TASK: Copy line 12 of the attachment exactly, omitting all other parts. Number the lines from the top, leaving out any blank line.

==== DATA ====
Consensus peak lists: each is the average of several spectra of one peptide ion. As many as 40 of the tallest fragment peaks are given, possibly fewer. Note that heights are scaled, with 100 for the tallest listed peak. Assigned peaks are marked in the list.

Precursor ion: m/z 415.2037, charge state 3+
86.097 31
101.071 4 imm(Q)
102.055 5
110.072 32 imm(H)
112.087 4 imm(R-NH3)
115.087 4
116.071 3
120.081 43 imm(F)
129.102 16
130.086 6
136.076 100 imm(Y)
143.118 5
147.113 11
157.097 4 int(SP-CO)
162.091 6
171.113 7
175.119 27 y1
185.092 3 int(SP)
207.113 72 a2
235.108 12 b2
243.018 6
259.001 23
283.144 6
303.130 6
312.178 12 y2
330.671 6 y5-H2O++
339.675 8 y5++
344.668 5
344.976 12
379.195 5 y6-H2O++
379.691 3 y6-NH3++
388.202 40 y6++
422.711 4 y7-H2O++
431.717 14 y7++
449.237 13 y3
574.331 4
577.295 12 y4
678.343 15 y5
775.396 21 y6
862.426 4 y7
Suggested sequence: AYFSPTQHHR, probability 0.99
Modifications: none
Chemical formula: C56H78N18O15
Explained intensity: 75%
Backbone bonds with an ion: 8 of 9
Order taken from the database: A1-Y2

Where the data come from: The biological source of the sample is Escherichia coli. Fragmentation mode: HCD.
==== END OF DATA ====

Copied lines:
130.086 6